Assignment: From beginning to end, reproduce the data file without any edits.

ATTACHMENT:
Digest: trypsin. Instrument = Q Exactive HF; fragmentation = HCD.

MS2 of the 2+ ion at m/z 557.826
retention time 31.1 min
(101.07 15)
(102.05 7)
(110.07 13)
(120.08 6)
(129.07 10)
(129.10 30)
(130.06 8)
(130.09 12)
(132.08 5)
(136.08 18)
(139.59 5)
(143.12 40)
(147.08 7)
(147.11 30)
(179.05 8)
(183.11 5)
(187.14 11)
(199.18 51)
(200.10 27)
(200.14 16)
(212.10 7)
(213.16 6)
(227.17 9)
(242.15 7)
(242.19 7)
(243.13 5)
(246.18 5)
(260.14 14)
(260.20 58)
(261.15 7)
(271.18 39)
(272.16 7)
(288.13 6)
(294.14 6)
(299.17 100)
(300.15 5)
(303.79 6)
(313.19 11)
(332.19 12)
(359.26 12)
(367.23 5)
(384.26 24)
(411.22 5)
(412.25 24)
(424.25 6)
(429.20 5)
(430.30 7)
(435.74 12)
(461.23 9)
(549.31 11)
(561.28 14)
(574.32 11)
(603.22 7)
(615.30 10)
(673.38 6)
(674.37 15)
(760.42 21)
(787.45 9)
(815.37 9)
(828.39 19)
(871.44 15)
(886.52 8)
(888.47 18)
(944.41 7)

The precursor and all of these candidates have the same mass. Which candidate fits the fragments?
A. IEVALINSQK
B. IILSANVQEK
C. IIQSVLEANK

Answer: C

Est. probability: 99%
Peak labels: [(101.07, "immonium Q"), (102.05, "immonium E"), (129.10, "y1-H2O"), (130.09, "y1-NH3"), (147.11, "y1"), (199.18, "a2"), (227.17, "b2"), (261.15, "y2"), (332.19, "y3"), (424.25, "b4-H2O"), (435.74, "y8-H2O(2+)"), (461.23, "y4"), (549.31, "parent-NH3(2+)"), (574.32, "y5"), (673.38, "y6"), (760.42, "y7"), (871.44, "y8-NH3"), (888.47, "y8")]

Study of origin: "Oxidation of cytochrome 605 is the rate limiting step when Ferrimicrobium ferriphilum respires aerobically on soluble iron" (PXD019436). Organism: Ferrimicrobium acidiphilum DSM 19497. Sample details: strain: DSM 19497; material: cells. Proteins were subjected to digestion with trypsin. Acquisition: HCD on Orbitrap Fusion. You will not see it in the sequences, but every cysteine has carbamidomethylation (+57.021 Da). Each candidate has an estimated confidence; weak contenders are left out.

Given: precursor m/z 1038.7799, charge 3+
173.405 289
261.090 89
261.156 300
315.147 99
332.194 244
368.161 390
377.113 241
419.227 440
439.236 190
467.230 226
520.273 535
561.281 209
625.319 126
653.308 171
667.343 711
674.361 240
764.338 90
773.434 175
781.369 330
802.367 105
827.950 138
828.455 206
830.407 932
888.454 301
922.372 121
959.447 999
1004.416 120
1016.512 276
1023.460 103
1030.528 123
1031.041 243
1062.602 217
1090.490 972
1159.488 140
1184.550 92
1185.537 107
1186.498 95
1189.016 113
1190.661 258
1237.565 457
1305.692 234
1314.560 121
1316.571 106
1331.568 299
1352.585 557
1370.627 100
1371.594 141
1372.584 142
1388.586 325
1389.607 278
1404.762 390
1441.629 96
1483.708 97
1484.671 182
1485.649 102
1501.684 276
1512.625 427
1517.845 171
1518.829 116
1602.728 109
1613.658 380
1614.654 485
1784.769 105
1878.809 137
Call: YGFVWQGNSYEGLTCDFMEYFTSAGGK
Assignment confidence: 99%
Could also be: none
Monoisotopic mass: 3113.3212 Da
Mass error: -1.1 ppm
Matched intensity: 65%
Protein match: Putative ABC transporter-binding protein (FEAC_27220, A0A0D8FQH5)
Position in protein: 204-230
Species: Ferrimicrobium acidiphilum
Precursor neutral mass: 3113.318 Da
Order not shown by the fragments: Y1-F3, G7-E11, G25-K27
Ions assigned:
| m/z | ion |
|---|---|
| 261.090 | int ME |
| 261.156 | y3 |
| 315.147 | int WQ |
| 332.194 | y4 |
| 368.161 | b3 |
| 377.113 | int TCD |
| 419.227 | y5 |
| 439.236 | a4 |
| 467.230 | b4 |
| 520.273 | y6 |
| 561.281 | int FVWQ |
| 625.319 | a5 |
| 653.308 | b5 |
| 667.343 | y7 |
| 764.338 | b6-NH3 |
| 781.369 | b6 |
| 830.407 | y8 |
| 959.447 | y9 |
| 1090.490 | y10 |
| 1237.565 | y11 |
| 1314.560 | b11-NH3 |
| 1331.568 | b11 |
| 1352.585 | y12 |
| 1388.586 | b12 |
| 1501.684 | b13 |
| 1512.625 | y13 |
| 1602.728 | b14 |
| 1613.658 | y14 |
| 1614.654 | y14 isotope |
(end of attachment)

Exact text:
Digest: trypsin. Instrument = Q Exactive HF; fragmentation = HCD.

MS2 of the 2+ ion at m/z 557.826
retention time 31.1 min
(101.07 15)
(102.05 7)
(110.07 13)
(120.08 6)
(129.07 10)
(129.10 30)
(130.06 8)
(130.09 12)
(132.08 5)
(136.08 18)
(139.59 5)
(143.12 40)
(147.08 7)
(147.11 30)
(179.05 8)
(183.11 5)
(187.14 11)
(199.18 51)
(200.10 27)
(200.14 16)
(212.10 7)
(213.16 6)
(227.17 9)
(242.15 7)
(242.19 7)
(243.13 5)
(246.18 5)
(260.14 14)
(260.20 58)
(261.15 7)
(271.18 39)
(272.16 7)
(288.13 6)
(294.14 6)
(299.17 100)
(300.15 5)
(303.79 6)
(313.19 11)
(332.19 12)
(359.26 12)
(367.23 5)
(384.26 24)
(411.22 5)
(412.25 24)
(424.25 6)
(429.20 5)
(430.30 7)
(435.74 12)
(461.23 9)
(549.31 11)
(561.28 14)
(574.32 11)
(603.22 7)
(615.30 10)
(673.38 6)
(674.37 15)
(760.42 21)
(787.45 9)
(815.37 9)
(828.39 19)
(871.44 15)
(886.52 8)
(888.47 18)
(944.41 7)

The precursor and all of these candidates have the same mass. Which candidate fits the fragments?
A. IEVALINSQK
B. IILSANVQEK
C. IIQSVLEANK

Answer: C

Est. probability: 99%
Peak labels: [(101.07, "immonium Q"), (102.05, "immonium E"), (129.10, "y1-H2O"), (130.09, "y1-NH3"), (147.11, "y1"), (199.18, "a2"), (227.17, "b2"), (261.15, "y2"), (332.19, "y3"), (424.25, "b4-H2O"), (435.74, "y8-H2O(2+)"), (461.23, "y4"), (549.31, "parent-NH3(2+)"), (574.32, "y5"), (673.38, "y6"), (760.42, "y7"), (871.44, "y8-NH3"), (888.47, "y8")]

Study of origin: "Oxidation of cytochrome 605 is the rate limiting step when Ferrimicrobium ferriphilum respires aerobically on soluble iron" (PXD019436). Organism: Ferrimicrobium acidiphilum DSM 19497. Sample details: strain: DSM 19497; material: cells. Proteins were subjected to digestion with trypsin. Acquisition: HCD on Orbitrap Fusion. You will not see it in the sequences, but every cysteine has carbamidomethylation (+57.021 Da). Each candidate has an estimated confidence; weak contenders are left out.

Given: precursor m/z 1038.7799, charge 3+
173.405 289
261.090 89
261.156 300
315.147 99
332.194 244
368.161 390
377.113 241
419.227 440
439.236 190
467.230 226
520.273 535
561.281 209
625.319 126
653.308 171
667.343 711
674.361 240
764.338 90
773.434 175
781.369 330
802.367 105
827.950 138
828.455 206
830.407 932
888.454 301
922.372 121
959.447 999
1004.416 120
1016.512 276
1023.460 103
1030.528 123
1031.041 243
1062.602 217
1090.490 972
1159.488 140
1184.550 92
1185.537 107
1186.498 95
1189.016 113
1190.661 258
1237.565 457
1305.692 234
1314.560 121
1316.571 106
1331.568 299
1352.585 557
1370.627 100
1371.594 141
1372.584 142
1388.586 325
1389.607 278
1404.762 390
1441.629 96
1483.708 97
1484.671 182
1485.649 102
1501.684 276
1512.625 427
1517.845 171
1518.829 116
1602.728 109
1613.658 380
1614.654 485
1784.769 105
1878.809 137
Call: YGFVWQGNSYEGLTCDFMEYFTSAGGK
Assignment confidence: 99%
Could also be: none
Monoisotopic mass: 3113.3212 Da
Mass error: -1.1 ppm
Matched intensity: 65%
Protein match: Putative ABC transporter-binding protein (FEAC_27220, A0A0D8FQH5)
Position in protein: 204-230
Species: Ferrimicrobium acidiphilum
Precursor neutral mass: 3113.318 Da
Order not shown by the fragments: Y1-F3, G7-E11, G25-K27
Ions assigned:
| m/z | ion |
|---|---|
| 261.090 | int ME |
| 261.156 | y3 |
| 315.147 | int WQ |
| 332.194 | y4 |
| 368.161 | b3 |
| 377.113 | int TCD |
| 419.227 | y5 |
| 439.236 | a4 |
| 467.230 | b4 |
| 520.273 | y6 |
| 561.281 | int FVWQ |
| 625.319 | a5 |
| 653.308 | b5 |
| 667.343 | y7 |
| 764.338 | b6-NH3 |
| 781.369 | b6 |
| 830.407 | y8 |
| 959.447 | y9 |
| 1090.490 | y10 |
| 1237.565 | y11 |
| 1314.560 | b11-NH3 |
| 1331.568 | b11 |
| 1352.585 | y12 |
| 1388.586 | b12 |
| 1501.684 | b13 |
| 1512.625 | y13 |
| 1602.728 | b14 |
| 1613.658 | y14 |
| 1614.654 | y14 isotope |